Marvel Masterworks: The Amazing Spider-Man - Volume 3 Paperback – Nov 11 2009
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First of all, this Volume in Spider-man's adventures was not quite as good as the prior two particularly Volume 2. However, the quality doesn't drop much. The first two collections contained the introduction of Spider-man's most amazing foes, the Sinister Six, and the superb story arch from Amazing Spider-man #17-#19.
This book is less groundbreaking. As he did with Fantastic Four, once Lee has a good stable of established villains, he tends not to tinker too much. Issue 20 sees the introduction of the Scorpion and Issue 28 sees the introduction of Molten Man (definitely not in Spidey's pantheon of memorable villains) but the book does have some great return appearances by Green Goblin and Mysterio. Then, of course, there was the precursor to the Spider Slayers in Amazing Spider-man #25, which was an absurd looking but powerful robot with J Jonah Jameson's image on it that would later be adapted to the 1960s cartoon series.
In addition, we see some key milestone for Peter including his high school graduation and a break up with Betty Brant in Amazing Spider-man #30. Comic relief comes into play when Peter loses his costume after battling the robot in AS #25 and he spends the next two issues trying to manage with a costume store knock off that ironically saves his secret identity.
Overall, this is Spidey the way Stan Lee made him: fun, with lots of problems, and a great cast of villains. Five stars all the way.
While slightly weaker than the previous volume; Marvel Masterworks: The Amazing Spider-Man Volume 3 is still a very good trade as Stan Lee makes room for new villains, and at the same time begins a developing storyline that brings Spider-Man to blows once again with the Green Goblin making their feud even more personal. There's very little to complain about here with the issues continuing to arouse interest and suspense in some way. This TPB collects The Amazing Spider-Man issues 20-30 and Annual # 2.
This book begins with a bang immediately as Spider-Man goes one on with the Scorpion through a trilogy of brawls in a single issue. This encounter is easily the most unappreciated slugfest in Marvel 60's comics. Whenever people toss together their favorite slugfest of that time period, you will always see the Thor vs. Hulk or Thor vs. Hercules encounters right away or something else with this one completely forgotten. I always found those two fights to be slightly over-rated because they simply lack the savage fury of Spider-Man vs. Scorpion in Amazing Spider-Man #20; these two really go at it bare knuckle for awhile and many of their confrontations would end up like this. There's also another good slugfest taking place during the Molten Man's first appearance, and the reader will also get an entertaining battle along with the precursor to Spider-Man's deadly feud with the Spider-Slayers.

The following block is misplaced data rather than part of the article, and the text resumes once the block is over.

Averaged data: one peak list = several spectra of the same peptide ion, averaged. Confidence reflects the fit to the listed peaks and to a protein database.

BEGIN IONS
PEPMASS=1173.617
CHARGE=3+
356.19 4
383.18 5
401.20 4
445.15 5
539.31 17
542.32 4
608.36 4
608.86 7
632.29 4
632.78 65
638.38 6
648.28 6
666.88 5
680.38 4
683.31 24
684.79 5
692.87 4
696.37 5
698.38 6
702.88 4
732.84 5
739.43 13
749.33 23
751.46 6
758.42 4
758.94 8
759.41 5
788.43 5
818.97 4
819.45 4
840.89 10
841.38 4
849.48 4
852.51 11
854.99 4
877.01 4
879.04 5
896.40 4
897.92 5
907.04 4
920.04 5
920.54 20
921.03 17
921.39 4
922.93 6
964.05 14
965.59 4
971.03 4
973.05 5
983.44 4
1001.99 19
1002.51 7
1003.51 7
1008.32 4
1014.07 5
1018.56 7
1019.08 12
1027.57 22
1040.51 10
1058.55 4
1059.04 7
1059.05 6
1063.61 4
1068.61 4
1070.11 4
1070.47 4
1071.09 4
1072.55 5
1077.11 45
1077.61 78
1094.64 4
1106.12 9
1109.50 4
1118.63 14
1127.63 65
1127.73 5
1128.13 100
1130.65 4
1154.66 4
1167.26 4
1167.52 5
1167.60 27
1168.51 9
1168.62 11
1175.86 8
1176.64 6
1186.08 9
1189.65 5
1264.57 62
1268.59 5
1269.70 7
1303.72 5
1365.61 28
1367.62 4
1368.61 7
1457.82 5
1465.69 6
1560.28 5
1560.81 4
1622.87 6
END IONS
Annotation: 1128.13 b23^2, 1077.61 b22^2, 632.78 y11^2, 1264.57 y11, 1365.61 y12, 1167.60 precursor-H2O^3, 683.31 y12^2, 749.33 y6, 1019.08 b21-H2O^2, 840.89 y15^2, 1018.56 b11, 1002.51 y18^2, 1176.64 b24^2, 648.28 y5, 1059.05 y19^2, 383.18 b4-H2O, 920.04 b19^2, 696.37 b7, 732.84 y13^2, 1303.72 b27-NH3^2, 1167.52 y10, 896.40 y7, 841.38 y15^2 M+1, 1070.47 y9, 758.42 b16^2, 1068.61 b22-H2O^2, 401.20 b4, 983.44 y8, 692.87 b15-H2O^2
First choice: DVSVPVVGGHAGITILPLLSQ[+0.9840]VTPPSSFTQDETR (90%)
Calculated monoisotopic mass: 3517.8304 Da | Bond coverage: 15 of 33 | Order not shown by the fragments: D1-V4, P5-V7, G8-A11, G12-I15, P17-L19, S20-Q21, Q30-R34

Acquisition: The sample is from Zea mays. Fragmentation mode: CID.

Stan Lee works very well in developing Spider-Man's world all around; the Green Goblin returns with hopes of conquering New York's underworld gangs which leads him into a rivalry with the Crimemaster whom has the same goal. In addition to all of this, Peter Parker's relationship with Betty Brant receives the love triangle formula when reporter Ned Leeds is introduced, and their relationship becomes quite complicated. Although it can feel somewhat repetitive at times, Lee keeps the narrative moving at a brisk pace with something new and cool each issue.
I love Steve Ditko's artwork here when following the action-filled narrative. There are so many cool moments here and even during the shorter altercations. There's a good amount of imagination when Human Torch and Spider-Man mix it up. Plus the savage brawls with Scorpion pack the right amount of collateral damage. I like the facial designs here from Flash Thompson's jealousy, to Jameson's victory gloating, on to Scorpion outright snapping. I have no problems with the recoloring since everything looks so lively.
I have to admit that many of the best encounters took place in the previous book. However, there's nothing here to really turn a nose up to either. It's so obvious that Spider-Man was Stan Lee's baby because when compared to all the titles he was writing; it seemed as if his heart was into this the most. Everything from Spider-Man's adventures to Peter's complications with everyday life never seems to feel dull. I highly recommend this volume to comic and Spider-Man fans. It also isn't a bad place to start either but I would recommend starting from the beginning.
Pros: One very cool debut and overall strong volume
Cons: Only a couple of weaker issues